In my last post, I went through some math that shows our estimate that eBay gets 20% of their uniques from Google Adwords. This lays the foundation for answering the ultimate question: “What has this done to sellers/gmv on eBay?”
One more caveat before we go into that. As many of the media reports mentioned, just because eBay stopped spending their $8m/m on Google for week, doesn’t mean they didn’t deploy those $ elsewhere. One thing I do disagree with is that eBay probably didn’t put those $ into Yahoo Search Marketing/MSN, because I think those programs are fully funded/maxed out on ROI at all times, but I bet they put them into graphical/banners. Anecdotally, I did see an increase of eBay banners (they usually have IT branding and some kind of product selector/interactivity) across yahoo, cnet and aol networks. So eBay could have covered up the dip in uniques by blasting some banners. In other words, just because I think eBay gets about 20% of their uniques from Google, doesn’t mean that turning off Adwords would result in a 20% dip, the drop can be covered to some degree by other channels.
All that being said, we have had reports from about 10% of our top-sellers (100/1000) that they saw a material 20%+ drop in sales the day eBay stopped buying Adwords last week. We’ve gone in and verified that this is indeed the case. What’s interesting is these businesses typically share several things in common:
- They are in “practicals” categories (non-collectibles)
- They tend to have a higher fixed-price component than auction
- They are concentrated in long-tail style businesses (lots of skus vs. narrow skus) such as sporting goods, BMV, some auto-parts and apparel.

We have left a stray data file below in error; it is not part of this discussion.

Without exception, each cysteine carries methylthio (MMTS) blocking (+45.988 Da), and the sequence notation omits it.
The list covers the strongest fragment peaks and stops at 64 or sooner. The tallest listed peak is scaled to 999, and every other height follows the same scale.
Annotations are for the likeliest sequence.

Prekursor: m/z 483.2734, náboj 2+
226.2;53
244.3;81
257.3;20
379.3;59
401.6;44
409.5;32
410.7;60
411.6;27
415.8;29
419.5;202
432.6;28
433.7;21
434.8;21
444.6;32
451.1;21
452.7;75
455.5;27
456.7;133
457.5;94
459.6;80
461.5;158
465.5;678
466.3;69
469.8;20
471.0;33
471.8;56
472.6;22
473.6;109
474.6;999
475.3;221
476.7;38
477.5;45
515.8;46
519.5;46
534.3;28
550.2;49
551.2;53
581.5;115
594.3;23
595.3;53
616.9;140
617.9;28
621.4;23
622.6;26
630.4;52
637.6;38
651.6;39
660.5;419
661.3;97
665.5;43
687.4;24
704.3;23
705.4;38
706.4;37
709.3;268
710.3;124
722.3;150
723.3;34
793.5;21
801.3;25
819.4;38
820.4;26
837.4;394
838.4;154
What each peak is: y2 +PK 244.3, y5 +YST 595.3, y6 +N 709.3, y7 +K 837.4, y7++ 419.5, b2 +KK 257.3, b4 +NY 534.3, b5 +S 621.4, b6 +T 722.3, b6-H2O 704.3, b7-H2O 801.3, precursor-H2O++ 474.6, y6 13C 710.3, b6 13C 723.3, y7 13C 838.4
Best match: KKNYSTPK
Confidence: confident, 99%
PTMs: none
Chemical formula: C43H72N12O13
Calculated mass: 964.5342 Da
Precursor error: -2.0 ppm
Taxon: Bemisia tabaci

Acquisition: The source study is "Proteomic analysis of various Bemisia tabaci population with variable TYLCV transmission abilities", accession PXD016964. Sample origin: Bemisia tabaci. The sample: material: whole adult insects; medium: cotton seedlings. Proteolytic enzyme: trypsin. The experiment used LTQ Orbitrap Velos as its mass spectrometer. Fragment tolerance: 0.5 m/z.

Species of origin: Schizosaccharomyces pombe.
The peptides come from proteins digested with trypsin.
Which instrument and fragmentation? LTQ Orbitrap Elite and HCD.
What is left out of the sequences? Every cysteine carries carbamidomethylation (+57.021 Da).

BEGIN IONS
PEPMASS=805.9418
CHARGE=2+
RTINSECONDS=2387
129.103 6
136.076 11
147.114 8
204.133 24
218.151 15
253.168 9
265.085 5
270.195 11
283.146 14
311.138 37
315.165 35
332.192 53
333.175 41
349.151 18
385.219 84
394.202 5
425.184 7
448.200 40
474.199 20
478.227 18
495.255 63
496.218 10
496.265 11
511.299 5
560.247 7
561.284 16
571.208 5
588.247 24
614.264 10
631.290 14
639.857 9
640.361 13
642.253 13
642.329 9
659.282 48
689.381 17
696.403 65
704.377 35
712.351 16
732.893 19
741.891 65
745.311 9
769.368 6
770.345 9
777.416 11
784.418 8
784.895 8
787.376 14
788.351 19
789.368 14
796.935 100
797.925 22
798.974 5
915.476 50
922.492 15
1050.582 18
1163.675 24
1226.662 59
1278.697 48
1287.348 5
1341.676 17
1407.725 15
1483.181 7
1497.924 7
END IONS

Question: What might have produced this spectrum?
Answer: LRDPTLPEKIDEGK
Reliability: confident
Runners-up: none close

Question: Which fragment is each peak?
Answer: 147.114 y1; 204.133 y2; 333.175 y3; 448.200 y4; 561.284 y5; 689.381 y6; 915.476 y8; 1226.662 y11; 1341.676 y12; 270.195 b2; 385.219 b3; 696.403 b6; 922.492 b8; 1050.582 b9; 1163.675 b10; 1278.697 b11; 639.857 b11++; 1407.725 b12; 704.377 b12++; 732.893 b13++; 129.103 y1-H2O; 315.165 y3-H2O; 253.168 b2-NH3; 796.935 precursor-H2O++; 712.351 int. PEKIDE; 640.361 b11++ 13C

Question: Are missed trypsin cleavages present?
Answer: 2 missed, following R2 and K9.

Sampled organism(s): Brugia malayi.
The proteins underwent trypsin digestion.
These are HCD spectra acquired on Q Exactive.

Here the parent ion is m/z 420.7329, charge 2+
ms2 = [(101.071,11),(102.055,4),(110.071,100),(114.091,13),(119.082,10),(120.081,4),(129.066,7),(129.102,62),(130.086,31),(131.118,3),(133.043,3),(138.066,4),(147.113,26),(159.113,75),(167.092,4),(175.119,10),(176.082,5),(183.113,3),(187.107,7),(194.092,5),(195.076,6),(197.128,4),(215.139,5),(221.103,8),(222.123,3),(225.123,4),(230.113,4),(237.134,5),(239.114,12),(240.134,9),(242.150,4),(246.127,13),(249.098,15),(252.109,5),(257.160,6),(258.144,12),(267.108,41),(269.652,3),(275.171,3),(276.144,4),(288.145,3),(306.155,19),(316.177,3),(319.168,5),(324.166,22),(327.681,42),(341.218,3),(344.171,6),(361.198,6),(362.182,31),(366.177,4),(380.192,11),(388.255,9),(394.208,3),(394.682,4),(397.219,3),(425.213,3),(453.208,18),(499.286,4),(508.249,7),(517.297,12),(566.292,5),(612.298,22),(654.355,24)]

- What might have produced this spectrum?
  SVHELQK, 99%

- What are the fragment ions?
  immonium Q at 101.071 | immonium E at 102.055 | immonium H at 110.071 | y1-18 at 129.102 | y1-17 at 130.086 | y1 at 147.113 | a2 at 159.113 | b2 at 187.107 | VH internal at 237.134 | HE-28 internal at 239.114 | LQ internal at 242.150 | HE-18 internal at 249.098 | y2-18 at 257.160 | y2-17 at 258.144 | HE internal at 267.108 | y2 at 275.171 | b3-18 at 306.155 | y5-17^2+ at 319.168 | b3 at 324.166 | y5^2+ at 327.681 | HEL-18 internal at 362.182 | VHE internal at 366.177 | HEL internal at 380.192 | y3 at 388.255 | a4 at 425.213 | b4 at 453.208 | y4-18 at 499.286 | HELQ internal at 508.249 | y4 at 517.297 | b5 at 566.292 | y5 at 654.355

Interestingly when we look at our overall GMV, there are enough sellers that came up during the same time that it washed out overall. (For example, consumer-electronic businesses did well in the week).
Taking these datapoints, it supports my thesis that eBay supplemented the loss of google traffic with some less-specific/targeted/long-tail traffic (probably banners) and that lifted the tide of the overall eBay ocean, but there were definitely areas that suffered a low-tide effect from the AdWord “test”.
My advice to those sellers who WERE impacted is this is a wake-up call to start exploring your own long-term AdWord campaigns. If it’s working for eBay, it will work for you and your ecommerce store. So that I’m not accused of being self-serving here as we of course have software for managing search, I’ll even suggest going out and testing it using the Google Adword toolset, which is a great way to get started. eBay has shown you that they are driving a big chunk of your business via adwords and its time to take that part of your destiny into your own hands.
We’ll continue to report any interesting data that we see here. For example, those businesses that are still primarily auction/bid based, they don’t typically see impacts to their business for a week (due to the average 7-day duration time).
One last point, the eBay listing impact is going to be interesting, because the sellers that
were impacted have pulled back HARD on listings. I’m not sure mix-wise
if this will be enough to show up in the macro listing data from a , but I’d be shocked if analysts that track listings
don’t see a material dip in sporting goods, BMV and apparel due to the AdWords drop. Here’s another datapoint that supports that feedback from the medved auction counts:
In the medved listing data you see the listings hitting one of their lowest points in the year on June 18/19/20 and you can see the drop start right on 16th. Typically top-sellers take 24-48hrs to react to things and I believe the sequence of events was:
June 12th – eBay stops AdWords
June 13/14 – first two full-days without
June 15-18 – select sellers see drop, start pulling listings
If readers have any supporting or non-supporting stories about your eBay traffic, feel free to post a comment. Inquiring minds want to know what your impact was.